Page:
Think What Nobody Has Thought: 10 Ways You Can Be More Creative

By Jeff Beals

Back in 1866, a 19-year-old man in Louisville, Kentucky purposely requested the overnight shift when he accepted a new job working on the Associated Press news wire. The typically quiet wee hours of the morning allowed him plenty of time to do what he truly enjoyed: reading, imagining and testing his new ideas.

One evening he got a little carried away. The curious young man was working with a lead-acid battery when he spilled sulfuric acid onto the floor. It ran between the floorboards and onto the boss’s desk downstairs. The next morning he was promptly terminated.[1]

In retrospect, the whole world should be thankful he was fired, for that young man was Thomas Edison, who would go on to become one of the world’s most prolific inventors. Few people in history have done more to improve the human condition.

Edison’s creativity earned him a personal fortune and helped turn America into a world power. While creativity was important in the 19th Century, it’s immeasurably more important in today’s complex, global economy. Have you ever thought about how you could achieve more success by leveraging your creative abilities?

To help you get your creative juices flowing, here are my “Top 10 Ways to Be More Creative”:

1. Curiously explore your world – creative people never stop asking questions.
2. Be a well-rounded generalist – even if you have a specialized job, learn about other professions and avocations. Keep up-to-date with the world around you.
3. Spend time with someone from outside your industry – imagine how that industry’s practices can be transferred to yours.
4. Exercise & eat a healthy diet – releasing those endorphins helps you conjure up new ideas while good nutrition keeps your brain healthy.
5. Mentally exercise – puzzles, quizzes, games and mind-mapping help you condition your brain for idea formulation.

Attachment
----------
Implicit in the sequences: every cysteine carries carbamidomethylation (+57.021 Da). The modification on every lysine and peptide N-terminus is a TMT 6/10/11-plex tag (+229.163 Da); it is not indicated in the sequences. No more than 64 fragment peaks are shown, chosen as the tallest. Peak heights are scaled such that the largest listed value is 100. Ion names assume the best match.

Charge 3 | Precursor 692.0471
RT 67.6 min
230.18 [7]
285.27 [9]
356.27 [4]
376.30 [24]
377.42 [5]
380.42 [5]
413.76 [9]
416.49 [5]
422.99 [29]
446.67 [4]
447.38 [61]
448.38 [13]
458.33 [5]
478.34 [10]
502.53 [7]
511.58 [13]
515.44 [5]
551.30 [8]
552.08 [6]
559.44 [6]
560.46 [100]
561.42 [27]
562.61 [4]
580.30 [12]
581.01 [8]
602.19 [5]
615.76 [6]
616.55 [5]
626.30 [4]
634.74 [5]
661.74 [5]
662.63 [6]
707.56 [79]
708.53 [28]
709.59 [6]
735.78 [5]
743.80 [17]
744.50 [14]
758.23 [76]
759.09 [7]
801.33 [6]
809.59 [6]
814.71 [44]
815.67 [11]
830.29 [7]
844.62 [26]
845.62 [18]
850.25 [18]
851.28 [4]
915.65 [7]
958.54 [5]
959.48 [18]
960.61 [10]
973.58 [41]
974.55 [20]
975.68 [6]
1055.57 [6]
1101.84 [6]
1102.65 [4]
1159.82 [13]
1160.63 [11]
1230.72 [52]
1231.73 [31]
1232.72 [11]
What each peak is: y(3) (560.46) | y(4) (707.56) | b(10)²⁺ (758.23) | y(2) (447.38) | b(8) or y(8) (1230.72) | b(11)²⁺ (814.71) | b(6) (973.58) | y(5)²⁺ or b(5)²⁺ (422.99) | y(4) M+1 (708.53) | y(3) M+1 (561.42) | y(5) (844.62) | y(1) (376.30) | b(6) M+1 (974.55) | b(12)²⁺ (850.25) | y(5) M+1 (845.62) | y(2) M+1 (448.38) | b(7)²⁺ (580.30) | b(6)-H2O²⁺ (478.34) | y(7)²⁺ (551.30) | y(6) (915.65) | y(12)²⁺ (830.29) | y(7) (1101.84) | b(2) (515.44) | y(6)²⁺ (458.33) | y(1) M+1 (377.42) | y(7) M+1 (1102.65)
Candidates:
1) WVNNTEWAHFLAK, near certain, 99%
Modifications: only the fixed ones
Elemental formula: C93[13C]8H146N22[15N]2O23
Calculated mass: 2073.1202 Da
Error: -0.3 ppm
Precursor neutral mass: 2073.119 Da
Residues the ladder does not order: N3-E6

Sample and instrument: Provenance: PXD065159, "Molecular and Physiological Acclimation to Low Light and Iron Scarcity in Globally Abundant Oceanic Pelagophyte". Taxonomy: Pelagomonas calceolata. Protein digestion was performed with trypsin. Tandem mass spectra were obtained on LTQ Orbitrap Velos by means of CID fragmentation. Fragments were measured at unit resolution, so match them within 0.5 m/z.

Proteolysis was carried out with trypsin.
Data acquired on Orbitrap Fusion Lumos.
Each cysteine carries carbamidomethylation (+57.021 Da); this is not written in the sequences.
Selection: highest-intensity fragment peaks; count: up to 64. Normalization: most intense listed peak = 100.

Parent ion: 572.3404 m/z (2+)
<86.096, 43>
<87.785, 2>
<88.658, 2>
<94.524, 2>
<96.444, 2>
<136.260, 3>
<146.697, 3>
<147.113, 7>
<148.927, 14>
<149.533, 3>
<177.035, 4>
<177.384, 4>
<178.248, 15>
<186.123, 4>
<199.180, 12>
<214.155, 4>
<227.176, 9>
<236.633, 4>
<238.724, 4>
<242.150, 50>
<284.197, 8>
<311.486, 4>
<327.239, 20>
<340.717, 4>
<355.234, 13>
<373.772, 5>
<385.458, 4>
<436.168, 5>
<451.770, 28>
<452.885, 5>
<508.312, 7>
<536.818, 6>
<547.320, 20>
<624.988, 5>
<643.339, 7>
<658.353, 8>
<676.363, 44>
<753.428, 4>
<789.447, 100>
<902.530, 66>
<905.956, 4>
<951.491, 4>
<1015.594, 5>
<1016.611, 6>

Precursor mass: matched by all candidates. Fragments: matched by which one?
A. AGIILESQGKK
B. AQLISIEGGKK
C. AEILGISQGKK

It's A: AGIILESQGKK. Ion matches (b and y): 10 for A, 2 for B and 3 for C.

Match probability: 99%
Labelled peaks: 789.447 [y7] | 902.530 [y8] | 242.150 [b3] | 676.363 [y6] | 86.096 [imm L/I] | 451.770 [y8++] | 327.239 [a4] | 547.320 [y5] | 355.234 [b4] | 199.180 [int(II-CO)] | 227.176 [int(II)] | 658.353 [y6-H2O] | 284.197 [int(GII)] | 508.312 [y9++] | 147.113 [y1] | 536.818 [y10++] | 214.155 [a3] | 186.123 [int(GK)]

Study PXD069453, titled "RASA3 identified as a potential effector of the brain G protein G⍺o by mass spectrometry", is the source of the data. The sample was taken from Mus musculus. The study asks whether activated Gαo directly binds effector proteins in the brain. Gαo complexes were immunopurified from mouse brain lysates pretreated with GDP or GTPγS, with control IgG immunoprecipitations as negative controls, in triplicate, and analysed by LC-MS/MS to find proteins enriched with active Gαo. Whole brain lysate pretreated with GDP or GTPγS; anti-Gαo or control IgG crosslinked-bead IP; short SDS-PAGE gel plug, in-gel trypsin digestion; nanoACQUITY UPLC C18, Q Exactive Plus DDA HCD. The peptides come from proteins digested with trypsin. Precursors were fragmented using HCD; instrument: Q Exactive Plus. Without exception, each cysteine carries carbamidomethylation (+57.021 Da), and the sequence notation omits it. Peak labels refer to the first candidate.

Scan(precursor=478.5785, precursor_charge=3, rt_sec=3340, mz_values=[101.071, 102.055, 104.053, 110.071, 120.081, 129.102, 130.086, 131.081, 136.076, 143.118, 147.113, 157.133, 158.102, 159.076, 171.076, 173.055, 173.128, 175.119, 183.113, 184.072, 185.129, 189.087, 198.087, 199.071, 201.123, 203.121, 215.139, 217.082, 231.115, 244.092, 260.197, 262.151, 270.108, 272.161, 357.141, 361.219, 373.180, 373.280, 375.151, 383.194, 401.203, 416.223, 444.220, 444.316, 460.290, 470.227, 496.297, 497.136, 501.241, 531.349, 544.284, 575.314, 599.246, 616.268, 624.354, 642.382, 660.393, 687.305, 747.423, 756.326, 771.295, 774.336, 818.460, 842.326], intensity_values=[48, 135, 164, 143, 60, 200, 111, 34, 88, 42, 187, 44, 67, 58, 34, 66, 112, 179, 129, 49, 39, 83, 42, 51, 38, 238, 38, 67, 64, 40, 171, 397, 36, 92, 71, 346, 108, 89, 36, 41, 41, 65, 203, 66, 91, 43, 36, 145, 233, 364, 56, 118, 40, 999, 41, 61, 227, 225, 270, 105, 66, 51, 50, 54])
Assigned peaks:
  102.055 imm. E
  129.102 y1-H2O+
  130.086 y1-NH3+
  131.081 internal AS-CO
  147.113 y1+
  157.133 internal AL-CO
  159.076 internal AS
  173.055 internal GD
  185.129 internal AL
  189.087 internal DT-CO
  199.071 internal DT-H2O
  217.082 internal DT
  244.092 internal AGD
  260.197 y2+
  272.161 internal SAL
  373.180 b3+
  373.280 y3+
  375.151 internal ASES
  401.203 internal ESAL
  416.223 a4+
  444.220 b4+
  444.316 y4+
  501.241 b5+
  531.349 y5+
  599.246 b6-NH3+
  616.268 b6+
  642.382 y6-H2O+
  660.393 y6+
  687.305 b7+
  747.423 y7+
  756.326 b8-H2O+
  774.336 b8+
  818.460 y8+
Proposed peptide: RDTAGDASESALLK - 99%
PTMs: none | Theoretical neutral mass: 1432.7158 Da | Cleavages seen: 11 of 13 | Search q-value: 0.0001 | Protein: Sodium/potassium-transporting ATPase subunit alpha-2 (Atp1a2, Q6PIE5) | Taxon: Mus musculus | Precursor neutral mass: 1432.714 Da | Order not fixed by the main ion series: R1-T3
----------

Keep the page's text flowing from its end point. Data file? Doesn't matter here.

6. Do something artistic – this is especially important if you work in a technical, analytical or highly quantitative field.
7. Fear only fear itself – consider your risks to be opportunities. Many of the world’s most successful people have failed before getting it right.
8. Tolerate ambiguity – if your life is too administered and oppressively structured, you are less likely to encounter an “aha” moment.
9. Avoid anti-creativity traps – group-think and excessive rationalization kill creativity.
10. Use props – when trying to come up with new ideas, randomly gather a handful of physical objects and imagine how they could relate to your problem or question. Write down your ideas – even the silly ones. After a while, you just might come up with the perfect solution.

The Hungarian-born, Nobel Prize-winning scientist Albert Szent-Gyorgyi once said, “Discovery consists of seeing what everybody has seen and thinking what nobody has thought.” Now is the time to look at YOUR business/job/life and start thinking what nobody else has thought.

[1] Baldwin, Neal (1995). Edison: Inventing the Century. Hyperion.

You are welcome to forward this article (with author citation) to friends, colleagues, clients or anyone else who might benefit from it.

Jeff Beals delivers presentations to a wide variety of audiences nationwide. Presentations are adapted to fit your organization’s goals and can be keynote speeches (30 to 90 minutes) or workshops (two to four hours) covering the following topics: 
  1. “Self Marketing Power: Branding Yourself as a Business of One”
  2. “Tons of Room at the Top: the Attitude of Success”
  3. “National Signing Day: What All Professionals Can Learn from College Football”
These presentations are energetic, humorous and packed full of valuable information. To discuss booking a presentation, go to JeffBeals.com or call (402) 637-9300.